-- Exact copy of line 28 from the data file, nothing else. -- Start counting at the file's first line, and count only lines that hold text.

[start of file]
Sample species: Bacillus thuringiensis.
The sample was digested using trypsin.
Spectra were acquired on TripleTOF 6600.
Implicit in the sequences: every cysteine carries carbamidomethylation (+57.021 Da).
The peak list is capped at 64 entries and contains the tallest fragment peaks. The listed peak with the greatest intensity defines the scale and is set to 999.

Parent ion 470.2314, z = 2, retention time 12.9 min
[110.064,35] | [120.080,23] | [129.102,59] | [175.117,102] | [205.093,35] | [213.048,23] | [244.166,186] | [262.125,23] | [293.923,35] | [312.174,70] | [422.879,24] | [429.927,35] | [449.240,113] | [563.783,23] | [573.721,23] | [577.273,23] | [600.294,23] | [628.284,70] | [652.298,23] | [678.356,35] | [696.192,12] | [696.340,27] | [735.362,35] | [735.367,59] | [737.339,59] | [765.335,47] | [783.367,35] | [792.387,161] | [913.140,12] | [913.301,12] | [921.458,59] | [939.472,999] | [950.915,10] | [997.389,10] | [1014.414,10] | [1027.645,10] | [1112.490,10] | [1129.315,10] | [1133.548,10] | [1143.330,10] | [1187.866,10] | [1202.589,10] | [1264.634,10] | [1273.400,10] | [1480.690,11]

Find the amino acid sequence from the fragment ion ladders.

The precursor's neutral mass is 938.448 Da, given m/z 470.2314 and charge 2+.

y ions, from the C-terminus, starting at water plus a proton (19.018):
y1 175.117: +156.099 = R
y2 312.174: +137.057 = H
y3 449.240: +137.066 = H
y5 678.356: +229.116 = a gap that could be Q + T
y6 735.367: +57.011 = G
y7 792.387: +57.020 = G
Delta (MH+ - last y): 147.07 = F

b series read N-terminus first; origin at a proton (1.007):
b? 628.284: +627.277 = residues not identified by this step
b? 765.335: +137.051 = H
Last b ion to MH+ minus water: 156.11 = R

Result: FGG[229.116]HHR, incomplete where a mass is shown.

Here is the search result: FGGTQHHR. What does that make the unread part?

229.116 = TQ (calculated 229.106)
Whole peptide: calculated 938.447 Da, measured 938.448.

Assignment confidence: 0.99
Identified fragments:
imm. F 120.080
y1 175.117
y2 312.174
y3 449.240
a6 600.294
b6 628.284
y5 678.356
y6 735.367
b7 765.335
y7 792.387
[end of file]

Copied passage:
imm. F 120.080